Pipe fractional flow theory : principles and applications




Nagoo, Anand Subhash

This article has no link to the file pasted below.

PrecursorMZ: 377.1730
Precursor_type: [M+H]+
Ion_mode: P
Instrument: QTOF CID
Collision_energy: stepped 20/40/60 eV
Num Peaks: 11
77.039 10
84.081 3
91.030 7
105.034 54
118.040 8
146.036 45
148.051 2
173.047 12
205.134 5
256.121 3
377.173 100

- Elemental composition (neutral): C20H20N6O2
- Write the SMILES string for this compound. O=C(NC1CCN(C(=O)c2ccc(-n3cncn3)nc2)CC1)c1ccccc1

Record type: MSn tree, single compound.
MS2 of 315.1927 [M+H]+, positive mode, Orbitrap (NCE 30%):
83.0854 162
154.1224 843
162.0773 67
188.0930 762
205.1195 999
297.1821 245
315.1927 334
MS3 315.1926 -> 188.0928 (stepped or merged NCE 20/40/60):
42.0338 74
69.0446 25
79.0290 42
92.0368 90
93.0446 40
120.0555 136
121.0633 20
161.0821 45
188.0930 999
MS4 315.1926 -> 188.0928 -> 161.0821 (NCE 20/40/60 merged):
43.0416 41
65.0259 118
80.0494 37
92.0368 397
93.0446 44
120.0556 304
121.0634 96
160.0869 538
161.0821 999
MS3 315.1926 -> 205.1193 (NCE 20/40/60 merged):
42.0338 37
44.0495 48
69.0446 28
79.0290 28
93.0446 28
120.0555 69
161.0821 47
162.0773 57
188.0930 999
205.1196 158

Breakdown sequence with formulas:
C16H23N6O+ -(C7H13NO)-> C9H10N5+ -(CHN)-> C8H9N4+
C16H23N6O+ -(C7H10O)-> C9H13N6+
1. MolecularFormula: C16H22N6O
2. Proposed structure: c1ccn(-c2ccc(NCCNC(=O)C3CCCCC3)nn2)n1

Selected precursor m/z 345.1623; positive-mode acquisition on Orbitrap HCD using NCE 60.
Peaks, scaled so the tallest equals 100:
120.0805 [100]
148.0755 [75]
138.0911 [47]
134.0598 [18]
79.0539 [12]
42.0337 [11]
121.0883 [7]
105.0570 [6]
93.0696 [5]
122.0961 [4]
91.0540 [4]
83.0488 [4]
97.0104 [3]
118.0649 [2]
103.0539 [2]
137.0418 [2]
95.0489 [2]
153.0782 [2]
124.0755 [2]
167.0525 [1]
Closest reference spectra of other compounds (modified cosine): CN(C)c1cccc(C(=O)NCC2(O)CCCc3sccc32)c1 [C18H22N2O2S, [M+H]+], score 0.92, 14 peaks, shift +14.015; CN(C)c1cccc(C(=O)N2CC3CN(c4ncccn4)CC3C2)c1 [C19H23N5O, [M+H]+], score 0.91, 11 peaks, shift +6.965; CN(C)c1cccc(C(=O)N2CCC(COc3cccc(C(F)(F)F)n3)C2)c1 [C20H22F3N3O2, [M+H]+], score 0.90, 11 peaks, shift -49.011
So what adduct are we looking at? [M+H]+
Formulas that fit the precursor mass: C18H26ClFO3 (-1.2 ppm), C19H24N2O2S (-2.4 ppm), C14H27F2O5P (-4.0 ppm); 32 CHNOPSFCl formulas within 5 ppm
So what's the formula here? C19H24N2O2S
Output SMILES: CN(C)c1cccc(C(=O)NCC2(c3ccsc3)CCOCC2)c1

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The contribution of this research is a simple, analytical mathematical modeling framework that connects multiphase pipe flow phenomena and satisfactorily reproduces key multiphase pipe flow experimental findings and field observations, from older classic data to modern ones. The proposed unified formulation presents, for the first time, a reliably accurate analytical solution for averaged (1D) multiphase pipe flow over a wide range of applications. The two new fundamental insights provided by this research are that: (a) macroscopic single-phase pipe flow fluid mechanics concepts can be generalized to multiphase pipe flow, and (b): viewing and analyzing multiphase pipe flow in general terms of averaged relative flow (or fractional flow) can lead to a unified understanding of its resultant (global) behavior. The first insight stems from our finding that the universal relationship that exists between pressure and velocity in single-phase flow can also be found equivalently between pressure and relative velocity in multiphase flow. This eliminates the need for a-priori flow pattern determination in calculating multiphase flow pressure gradients. The second insight signifies that, in general, averaged multiphase flow problems can be sufficiently modeled by knowing only the averaged volume fractions. This proves that flow patterns are merely the visual, spatial manifestations of the in-situ velocity and volume fraction distributions (the quantities that govern the transport processes of the flow), which are neatly captured in the averaged sense as different fractional flow paths in our proposed fractional flow graphs. Due to their simplicity, these new insights provide for a deeper understanding of flow phenomena and a broader capability to produce quantitative answers in response to what-if questions. Since these insights do not draw from any precedent in the prior literature, a science-oriented, comprehensive validation of our core analytical principles was performed. Model validation was performed against a diverse range of vapor-liquid, liquid-liquid, fluid-solid and vapor-liquid-liquid applications (over 74,000 experimental measurements from over 110 different labs and over 6,000 field measurements). Additionally, our analytical theory was benchmarked against other modeling methods and current industry codes with identical (unbiased), named published data. The validation and benchmarking results affirm the central finding of this research – that simple, suitably-averaged analytical models can yield an improved understanding and significantly better accuracy than that obtained with extremely complex, tunable models. It is proven that the numerous, continuously interacting (local) flow microphysics effects in a multiphase flow can be (implicitly) accounted for by just a few properly validated (global) closure models that capture their net (resultant) behavior. In essence, it is the claim of this research that there is an underlying simplicity and connectedness in this subject if looking at the resultant macroscopic (averaged) behaviors of the flow. The observed coherencies of the macroscopic, self-organizing physical structures that define the subject are equivalently present in the macroscopic mathematical descriptions of these systems, i.e., the flow-pattern-implicit, averaged-equations mixture models that describe the collective behavior of the flowing mixture.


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